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Crown Cruise Vacations | October 22, 2020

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Cruise Trivia: Why is this spot famous & where is it located

Cruise Trivia: Why is this spot famous & where is it located
Jackie Sheckler Finch

We’re going to start off the New Year with a tough trivia question. At least it was tough for me. It has to do with a place that is listed in the Guinness Book of World Records.

I would never have noticed it if a tour guide hadn’t pointed it out when I was on my way to board the S.S. Legacy. As my bus turned the corner, the guide told the interesting tale of this small plot of land.

So, the question is two-fold. Why is this spot famous and where is it located?

Don’t look at the answer below until you’ve formulated your own response. Congratulations, if you are correct. You must be a trivia expert. Or maybe you live in or have visited this Pacific Northwest city and have seen this spot in person.

If you didn’t know the answer, you might want to book a riverboat cruise from this beautiful city. My choice was the Rivers of Wine & Culinary adventure aboard the S. S. Legacy.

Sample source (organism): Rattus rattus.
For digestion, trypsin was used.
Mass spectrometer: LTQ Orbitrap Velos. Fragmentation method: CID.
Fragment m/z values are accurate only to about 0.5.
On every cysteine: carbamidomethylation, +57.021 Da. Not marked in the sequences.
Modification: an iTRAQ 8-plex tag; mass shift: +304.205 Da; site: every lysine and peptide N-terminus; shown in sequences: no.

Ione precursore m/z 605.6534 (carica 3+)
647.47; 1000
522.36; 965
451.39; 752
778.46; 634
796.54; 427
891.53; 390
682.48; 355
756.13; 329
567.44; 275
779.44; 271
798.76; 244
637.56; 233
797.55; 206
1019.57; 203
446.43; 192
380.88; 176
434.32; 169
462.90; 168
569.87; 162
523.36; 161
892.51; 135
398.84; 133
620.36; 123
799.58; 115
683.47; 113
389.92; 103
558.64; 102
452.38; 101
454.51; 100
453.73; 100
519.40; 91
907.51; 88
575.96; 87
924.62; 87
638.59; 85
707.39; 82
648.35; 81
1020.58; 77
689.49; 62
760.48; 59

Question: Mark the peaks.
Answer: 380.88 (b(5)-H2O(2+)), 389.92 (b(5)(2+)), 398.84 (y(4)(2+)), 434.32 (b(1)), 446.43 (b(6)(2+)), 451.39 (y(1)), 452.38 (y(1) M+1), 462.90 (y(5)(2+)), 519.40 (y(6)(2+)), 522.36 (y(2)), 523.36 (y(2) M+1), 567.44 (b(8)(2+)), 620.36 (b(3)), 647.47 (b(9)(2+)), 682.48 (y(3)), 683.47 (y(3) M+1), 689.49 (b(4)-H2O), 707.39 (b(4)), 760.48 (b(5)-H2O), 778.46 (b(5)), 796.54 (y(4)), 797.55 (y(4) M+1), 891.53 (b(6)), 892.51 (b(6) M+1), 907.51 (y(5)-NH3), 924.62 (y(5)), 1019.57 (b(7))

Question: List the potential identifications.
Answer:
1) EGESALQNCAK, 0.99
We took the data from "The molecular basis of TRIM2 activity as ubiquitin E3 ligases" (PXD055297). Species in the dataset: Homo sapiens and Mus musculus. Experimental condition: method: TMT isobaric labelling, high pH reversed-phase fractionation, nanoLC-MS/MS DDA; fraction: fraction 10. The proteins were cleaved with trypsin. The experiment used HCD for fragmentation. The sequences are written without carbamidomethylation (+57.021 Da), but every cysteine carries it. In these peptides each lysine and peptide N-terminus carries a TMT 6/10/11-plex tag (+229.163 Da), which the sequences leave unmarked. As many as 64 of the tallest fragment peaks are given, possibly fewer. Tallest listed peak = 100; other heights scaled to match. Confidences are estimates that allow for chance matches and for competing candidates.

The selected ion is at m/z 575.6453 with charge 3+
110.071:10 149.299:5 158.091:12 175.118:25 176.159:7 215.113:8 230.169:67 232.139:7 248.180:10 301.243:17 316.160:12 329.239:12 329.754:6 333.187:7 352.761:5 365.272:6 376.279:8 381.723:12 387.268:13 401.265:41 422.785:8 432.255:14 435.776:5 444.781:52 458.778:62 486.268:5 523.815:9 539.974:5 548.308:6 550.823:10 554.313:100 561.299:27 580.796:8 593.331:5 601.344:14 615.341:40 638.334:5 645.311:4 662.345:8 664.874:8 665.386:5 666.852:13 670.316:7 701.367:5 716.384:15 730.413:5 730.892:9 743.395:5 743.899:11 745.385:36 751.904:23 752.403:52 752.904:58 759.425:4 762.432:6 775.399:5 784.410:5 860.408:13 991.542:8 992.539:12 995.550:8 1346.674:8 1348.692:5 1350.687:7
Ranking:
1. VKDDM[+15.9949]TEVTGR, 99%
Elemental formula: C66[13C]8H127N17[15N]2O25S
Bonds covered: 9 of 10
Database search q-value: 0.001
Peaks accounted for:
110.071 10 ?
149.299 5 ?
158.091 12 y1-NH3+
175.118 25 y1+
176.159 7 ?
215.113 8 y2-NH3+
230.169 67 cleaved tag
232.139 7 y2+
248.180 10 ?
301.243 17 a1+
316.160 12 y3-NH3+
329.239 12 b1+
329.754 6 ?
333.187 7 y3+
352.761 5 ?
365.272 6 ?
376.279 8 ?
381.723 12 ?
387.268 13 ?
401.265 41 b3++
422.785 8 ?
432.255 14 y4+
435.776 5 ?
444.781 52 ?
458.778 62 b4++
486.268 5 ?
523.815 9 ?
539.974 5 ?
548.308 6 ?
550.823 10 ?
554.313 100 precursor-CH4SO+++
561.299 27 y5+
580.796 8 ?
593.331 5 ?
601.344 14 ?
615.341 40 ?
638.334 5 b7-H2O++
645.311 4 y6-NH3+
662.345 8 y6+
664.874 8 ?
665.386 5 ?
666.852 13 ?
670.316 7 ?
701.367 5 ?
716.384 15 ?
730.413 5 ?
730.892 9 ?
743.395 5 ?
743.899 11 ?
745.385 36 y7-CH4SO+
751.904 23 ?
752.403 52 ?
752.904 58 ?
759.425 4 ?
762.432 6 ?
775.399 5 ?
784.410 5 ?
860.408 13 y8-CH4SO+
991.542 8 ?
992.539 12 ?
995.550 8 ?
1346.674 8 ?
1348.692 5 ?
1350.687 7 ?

The world’s smallest park is located in Portland, Oregon. Merely 2 feet wide, it sits in the median of heavily trafficked Naito Parkway and SW Taylor St. It was added to the Guinness Book of World Records in 1971.

The story goes that journalist Dick Fagan returned from World War II in 1946 and went back to his newspaper job. From his second floor office, he could see the busy street below. He also saw a hole in the median where a light pole was supposed to be added.

However, the pole was never installed. It just remained an ugly hole with weeds sprouting around it. So Fagan decided to beautify the hole himself. He weeded and planted flowers.

Then one day, the story continues, Fagan looked out his office window and saw a leprechaun digging in the hole. Fagan ran down and grabbed the leprechaun which legend says meant that the captured leprechaun must now grant Fagan a wish.

Therefore, Fagan wished that he could have a park of his own. But Fagan forgot to specify a size for that special park. So the wily leprechaun gave Fagan the hole.

Fagan named his tiny park Mill Ends Park – a lumber term for rough irregular ends of boards from lumber mills.

Mill Ends was also the title of Fagan’s popular newspaper column in which he would chronical unusual events around town. An Irishman, Fagan wrote whimsical tales of leprechaun life in the petite park. Fagan claimed that he had founded “the only leprechaun colony west of Ireland” and that only he could see the teeny leprechauns.

Fagan died in 1969 at age 58. His old newspaper went out of business. But Mill Ends and its legend continues to live.

As if that isn’t bizarre enough, the tour guide also told me that at least one wedding was performed at Mill Ends Park. I have no idea how a bride and groom could possibly stand side by side in that teeny space. With an officiant in front of them, no less. And traffic whizzing past them.

One of the world’s wonderful oddities.

Story by Jackie Sheckler Finch